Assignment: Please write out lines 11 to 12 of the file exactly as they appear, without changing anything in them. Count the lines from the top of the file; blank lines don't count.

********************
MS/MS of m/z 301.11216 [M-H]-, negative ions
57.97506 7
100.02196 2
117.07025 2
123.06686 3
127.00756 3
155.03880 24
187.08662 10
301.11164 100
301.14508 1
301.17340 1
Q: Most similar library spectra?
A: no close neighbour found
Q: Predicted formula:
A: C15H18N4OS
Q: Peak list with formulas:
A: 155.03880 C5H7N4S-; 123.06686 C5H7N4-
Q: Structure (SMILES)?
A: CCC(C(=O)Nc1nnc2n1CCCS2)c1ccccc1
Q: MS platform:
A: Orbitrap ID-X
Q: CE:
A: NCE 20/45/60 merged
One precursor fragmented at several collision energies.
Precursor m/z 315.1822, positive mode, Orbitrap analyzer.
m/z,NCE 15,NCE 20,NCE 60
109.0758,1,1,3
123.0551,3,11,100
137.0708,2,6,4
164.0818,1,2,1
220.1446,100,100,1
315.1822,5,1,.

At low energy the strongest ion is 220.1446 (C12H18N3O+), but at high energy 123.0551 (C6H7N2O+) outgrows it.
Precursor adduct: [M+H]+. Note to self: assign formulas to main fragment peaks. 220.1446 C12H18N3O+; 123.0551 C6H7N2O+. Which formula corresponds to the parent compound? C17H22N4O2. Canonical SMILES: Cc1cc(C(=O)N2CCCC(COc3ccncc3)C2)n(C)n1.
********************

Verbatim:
301.17340 1
Q: Most similar library spectra?